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Internet And Cultural Diversity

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Michael Amaladoss, Professor of Theology at Vidyajyoti College of Theology, once stated, “The communication revolution, thanks to its rapidity and outreach, has made the world a global village.” This quote holds true because developments in technology have brought together different markets, and cultures. It is still hard to say, however, whether these technologies have contributed to cultural understanding or helped to spread cultural homogenization.

Depending on who you are and where you’re from, one may argue that developments in technology have revolutionized American domination over other cultures. It is an easy side to support as America has dominated not only the economic but also the political and military scene. For example, westerns, Disney cartoons, and soap operas are seen everywhere; American musicians attract crowds from all over the world; Pepsi and McDonalds have become symbols of the global consumer market.

Others may argue that cultural understanding has dominated because individuals have been quick to embrace the use of the internet. Numerous people have seen the potential that the internet offers. According to the article, “Cultural Diversity in the Age of Globalization”, indigenous people see the potential for access to a large community of interest for their local struggles, for fostering cultural revitalization, and for transforming their relationship with the dominant society. Though the use of different communication technologies, people can interact with different cultures/different types of people, to gain a better understanding of what they do not know. For example, chat rooms allow people to communicate with each other from different parts of the world.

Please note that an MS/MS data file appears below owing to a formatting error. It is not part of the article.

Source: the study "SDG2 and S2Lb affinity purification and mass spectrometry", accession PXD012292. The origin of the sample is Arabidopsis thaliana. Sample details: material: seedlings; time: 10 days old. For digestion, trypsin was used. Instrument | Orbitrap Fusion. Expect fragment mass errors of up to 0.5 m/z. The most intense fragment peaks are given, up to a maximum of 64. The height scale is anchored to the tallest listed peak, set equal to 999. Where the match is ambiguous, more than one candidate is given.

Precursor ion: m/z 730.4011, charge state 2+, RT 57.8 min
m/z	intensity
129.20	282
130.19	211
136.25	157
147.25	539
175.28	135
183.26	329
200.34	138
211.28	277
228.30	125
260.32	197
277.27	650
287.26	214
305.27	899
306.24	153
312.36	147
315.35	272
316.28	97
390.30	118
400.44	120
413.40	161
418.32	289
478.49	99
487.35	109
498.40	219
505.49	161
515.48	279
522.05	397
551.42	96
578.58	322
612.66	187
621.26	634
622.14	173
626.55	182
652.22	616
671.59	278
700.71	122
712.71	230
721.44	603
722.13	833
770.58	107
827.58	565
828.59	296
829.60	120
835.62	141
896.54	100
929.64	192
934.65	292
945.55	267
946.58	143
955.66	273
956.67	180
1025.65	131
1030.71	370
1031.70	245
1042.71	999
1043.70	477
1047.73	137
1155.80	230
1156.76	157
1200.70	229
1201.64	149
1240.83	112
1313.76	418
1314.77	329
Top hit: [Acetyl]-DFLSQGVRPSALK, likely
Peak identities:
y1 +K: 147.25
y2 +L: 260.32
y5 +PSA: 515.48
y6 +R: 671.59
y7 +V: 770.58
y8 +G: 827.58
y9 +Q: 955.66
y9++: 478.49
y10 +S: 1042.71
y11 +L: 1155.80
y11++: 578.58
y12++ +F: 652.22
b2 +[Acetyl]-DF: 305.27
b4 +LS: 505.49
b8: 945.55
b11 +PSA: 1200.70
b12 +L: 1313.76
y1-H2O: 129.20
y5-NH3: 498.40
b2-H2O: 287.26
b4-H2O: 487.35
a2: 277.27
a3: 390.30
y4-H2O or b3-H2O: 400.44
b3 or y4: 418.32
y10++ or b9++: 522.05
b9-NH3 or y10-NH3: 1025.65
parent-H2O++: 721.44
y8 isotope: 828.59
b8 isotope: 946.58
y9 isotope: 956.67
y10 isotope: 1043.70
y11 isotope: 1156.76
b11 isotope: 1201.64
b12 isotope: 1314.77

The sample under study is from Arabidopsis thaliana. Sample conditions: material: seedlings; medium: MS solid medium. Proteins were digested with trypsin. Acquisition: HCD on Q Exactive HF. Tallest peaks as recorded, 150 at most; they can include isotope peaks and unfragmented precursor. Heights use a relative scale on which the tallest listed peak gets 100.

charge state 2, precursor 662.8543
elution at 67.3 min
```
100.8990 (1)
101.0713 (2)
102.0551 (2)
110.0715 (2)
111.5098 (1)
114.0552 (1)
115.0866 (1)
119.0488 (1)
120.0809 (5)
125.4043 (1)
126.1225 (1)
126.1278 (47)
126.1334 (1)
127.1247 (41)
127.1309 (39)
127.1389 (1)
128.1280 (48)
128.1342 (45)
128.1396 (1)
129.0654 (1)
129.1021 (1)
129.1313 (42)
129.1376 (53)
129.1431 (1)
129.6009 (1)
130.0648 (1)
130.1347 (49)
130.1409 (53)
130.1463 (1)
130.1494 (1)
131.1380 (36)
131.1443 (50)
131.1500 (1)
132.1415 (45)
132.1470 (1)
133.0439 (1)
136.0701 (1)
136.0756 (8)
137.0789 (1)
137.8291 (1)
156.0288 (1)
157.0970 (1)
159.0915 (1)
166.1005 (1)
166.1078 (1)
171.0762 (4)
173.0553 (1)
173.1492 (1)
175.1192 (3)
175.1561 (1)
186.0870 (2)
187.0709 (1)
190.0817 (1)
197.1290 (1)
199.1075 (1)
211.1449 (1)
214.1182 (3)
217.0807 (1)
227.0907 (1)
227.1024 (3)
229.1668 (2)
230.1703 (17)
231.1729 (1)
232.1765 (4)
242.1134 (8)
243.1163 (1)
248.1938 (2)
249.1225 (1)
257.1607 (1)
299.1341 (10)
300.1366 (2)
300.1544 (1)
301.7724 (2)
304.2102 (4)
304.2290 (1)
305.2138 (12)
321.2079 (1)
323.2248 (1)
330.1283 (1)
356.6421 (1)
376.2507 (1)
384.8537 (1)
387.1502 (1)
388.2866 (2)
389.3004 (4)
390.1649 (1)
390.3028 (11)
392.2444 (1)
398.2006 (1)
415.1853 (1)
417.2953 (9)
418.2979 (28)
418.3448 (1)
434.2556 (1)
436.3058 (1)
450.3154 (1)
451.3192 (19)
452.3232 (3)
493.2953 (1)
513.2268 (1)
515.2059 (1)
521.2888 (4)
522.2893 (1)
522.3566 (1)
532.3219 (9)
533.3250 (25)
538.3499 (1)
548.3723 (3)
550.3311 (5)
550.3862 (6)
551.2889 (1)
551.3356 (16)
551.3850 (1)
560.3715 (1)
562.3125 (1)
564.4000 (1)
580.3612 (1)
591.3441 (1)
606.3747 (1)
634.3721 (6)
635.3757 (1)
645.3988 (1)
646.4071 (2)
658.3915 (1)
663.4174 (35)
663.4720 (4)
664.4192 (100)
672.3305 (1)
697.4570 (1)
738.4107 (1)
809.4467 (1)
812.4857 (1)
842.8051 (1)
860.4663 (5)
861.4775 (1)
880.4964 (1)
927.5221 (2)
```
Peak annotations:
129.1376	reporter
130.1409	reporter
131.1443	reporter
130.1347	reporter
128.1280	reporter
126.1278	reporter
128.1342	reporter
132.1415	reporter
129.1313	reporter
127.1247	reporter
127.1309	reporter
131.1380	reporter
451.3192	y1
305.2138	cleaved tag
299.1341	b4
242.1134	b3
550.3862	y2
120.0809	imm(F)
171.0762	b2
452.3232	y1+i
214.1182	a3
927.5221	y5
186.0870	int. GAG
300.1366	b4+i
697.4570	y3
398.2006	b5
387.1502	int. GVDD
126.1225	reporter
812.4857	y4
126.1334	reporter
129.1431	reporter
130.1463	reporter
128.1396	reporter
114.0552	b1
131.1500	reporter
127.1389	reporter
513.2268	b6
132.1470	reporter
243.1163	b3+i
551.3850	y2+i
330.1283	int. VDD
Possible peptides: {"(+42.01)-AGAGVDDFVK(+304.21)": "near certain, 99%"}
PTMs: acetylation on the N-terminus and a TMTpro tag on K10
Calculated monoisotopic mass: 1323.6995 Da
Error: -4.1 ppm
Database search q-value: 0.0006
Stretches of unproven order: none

Personally, I believe that the development of different technologies has reduced personal interaction, which in turn reduces the development of cultural diversity. In many areas when you step into your neighborhood and you can experience numerous cultures; whether it is the local stores, diverse cultural performances, etc. The article, “Virtuality and its Discontents: Searching for Community in Cyberspace” states, “as the industrial and economic base of urban life declined, downtown social spaces such as the neighborhood theater or diner were replaced by malls and cinema complexes…; increasingly, we want entertainment that commutes right into our homes. In [such] case, the neighborhood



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